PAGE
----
- Strategic and tactical vulnerabilities of foreign leaders, parties, and…movements.
- Factors subject to US influence.
- The likely results of given US courses of action on foreign societies.
Former DDI Doug MacEachin (1993-1995) made a similar point in comparing the role of the analyst in the policymaking process to that of the scout in relation to the football coach. The job of the scout is not to predict in advance the final score of the game, but to assess the strengths and weaknesses of the opponent so that the coach can devise a winning game plan. Then the scout sits in a booth with powerful binoculars, to report on specific vulnerabilities the coach can exploit.
A strong case can be made that most of the recommendations of the post-mortem reports to the intelligence side for improving relations with policymakers and increasing the general utility of analysis for the policymaking process were already being implemented in the early 1990s and have been employed more extensively since. DI analysts serving as personal briefing officers, sent on rotational assignments to policymaking units, and posted as intelligence liaison officers for executive branch departments are ever increasing in number. Though harder to quantify, DI analysts have increased their direct contact with the policy community generally—including one-on-one on the telephone and interacting with small groups at Interagency Working Groups and such. Opportunity or action analysis is regularly underscored as a central DI deliverable.
Yet the criticisms of the post-mortem reports were sincerely given by informed parties. And even as DI performance improves, the bar for effective policy support invariably rises, the competition from other providers of information and insight grows keener, and the sheer need of policymakers and action-takers for analytic support to deal with difficult national security issues ever increases. Moreover, frequent policymaker turnover and periodic broadening of the policy customer base (as with Homeland Defense after the terrorist attack of 11 September 2001) generate an ongoing need to establish access, credibility, and effective relations generally with new policy players. DI performance in support of the policymaking cannot rest on its laurels.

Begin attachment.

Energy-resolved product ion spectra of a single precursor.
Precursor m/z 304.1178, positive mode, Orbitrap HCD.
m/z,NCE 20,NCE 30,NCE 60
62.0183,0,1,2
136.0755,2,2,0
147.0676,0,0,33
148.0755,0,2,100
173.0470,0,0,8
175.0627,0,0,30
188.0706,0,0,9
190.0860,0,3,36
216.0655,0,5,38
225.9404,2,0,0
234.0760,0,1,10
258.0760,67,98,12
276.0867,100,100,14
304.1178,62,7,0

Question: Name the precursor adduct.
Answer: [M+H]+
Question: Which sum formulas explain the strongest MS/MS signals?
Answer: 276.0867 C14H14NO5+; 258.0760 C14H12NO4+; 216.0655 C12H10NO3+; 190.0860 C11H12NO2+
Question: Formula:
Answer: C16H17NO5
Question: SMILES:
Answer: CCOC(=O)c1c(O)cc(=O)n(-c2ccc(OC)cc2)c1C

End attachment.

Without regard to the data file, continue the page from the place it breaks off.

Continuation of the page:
What follows are some summary recommendations to clarify the choices of DI analysts as they face what Sherman Kent so aptly depicted as a never-ending effort to keep intelligence-policy relations effective.
- Define the analysts’ mission realistically. The standard of “Delivering Truth to Power” is an essential but often symbolic standard. On complex issues where analysts are not fully informed on US intentions, much less those of adversaries and other players, the more realistic standard for analysts is to “Tell It like They Think It Is.” When estimative prediction is called for, remember the veteran policy official is also an analyst: make sure the argument made is transparent and sound, the supporting evidence is authentic and ample, and plausible alternative outcomes are given their due.
- Become well informed on policymaking in Washington. To get the DI’s job done, analysts must become expert on how the US government works as well as the foreign governments and groups they track abroad, especially regarding where key policy clients are on their decision cycles and learning curves. How? Debrief senior colleagues who attend interagency meetings and have other direct contacts. Read what the senior officials say and what is said about them in the media. Cultivate relations with their policy staff officers. As former DDI Bob Gates averred: